Alternative Fuel, Construction Material From a Thermos?

Alternative Fuel, Construction Material From a Thermos?

When the average person has too much coffee, the drinker tends to get jittery. When the coffee market has too much coffee, researchers get clear-headed, looking for alternative uses for the bean.

"There are researchers in Japan working on all kinds of alternative uses for coffee, even wall and roofing panels for houses if you can believe it," said Luis Zamora, the technician leading coffee investigation at Costa Rica's Coffee Institute (Icafe) in a Reuters report.

With global production and coffee inventories going ever higher, the price of coffee -- the world's most-traded commodity after crude oil -- has dropped to eight-year lows in the past two years.

The crisis has shaken the production chain, sending formerly prosperous growers into bankruptcy as the costs of production exceed the prices fetched by the beans.

In an effort to reverse the price slump, Guatemala, Mexico, El Salvador, Honduras, Nicaragua, Costa Rica and Colombia agreed in March to put 5% of their lowest-grade coffee exports to uses other than consumption. If the plan works, these countries could help buoy the beans’ rock-bottom prices.

Putting Coffee to Work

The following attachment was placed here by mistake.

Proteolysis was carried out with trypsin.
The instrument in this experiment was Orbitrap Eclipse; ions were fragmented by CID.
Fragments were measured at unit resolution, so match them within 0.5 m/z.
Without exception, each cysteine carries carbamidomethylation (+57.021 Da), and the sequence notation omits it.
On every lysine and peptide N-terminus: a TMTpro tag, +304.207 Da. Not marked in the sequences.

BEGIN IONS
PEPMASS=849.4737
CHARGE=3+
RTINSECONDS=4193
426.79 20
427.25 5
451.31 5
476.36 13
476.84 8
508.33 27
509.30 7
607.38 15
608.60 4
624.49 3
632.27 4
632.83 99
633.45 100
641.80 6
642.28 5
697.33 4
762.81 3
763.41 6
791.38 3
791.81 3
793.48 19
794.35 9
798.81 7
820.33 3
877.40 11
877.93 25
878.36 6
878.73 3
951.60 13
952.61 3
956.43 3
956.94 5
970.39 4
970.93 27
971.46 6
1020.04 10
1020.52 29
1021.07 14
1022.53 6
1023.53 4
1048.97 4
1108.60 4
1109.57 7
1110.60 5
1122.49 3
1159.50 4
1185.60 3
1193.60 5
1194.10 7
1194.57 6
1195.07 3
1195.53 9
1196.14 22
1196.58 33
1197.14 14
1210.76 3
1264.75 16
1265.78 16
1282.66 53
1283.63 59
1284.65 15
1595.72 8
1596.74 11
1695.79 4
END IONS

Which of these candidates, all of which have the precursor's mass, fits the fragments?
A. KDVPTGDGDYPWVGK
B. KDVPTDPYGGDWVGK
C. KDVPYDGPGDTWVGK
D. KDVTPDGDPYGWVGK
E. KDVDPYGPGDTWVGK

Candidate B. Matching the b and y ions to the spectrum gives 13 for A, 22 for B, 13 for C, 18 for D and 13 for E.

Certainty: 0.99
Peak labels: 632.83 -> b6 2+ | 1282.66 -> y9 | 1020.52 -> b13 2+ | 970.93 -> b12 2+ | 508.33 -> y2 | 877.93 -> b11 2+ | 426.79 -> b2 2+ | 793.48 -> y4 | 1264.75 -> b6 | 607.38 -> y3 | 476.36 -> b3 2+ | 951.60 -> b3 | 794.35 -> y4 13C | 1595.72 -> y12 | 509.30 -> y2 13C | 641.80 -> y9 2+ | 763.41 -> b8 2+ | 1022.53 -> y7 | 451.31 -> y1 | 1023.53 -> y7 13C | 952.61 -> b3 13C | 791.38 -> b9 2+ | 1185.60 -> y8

In Colombia, scientists at the National University are studying the possibility of using the skins from coffee cherries as components in construction materials and organic fertilizer.

In Costa Rica, government researchers are eyeing coffee as an alternate fuel source for industry, particularly in the areas of cement and glassmaking. Independent scientists there are working on uses for coffee in construction materials.Icafe's Zamora told Reuters coffee-burning experiments show the beans burn hotter and have a higher calorific value than wood and a host of other traditional fuels used in industry.

"We have conducted laboratory testing to see how much energy coffee cherries produce when they are burned and so far so good," said Zamora. He said that testing would soon begin at the industrial level and could use the burning of about 50 tons of coffee per day in ovens at cement factories.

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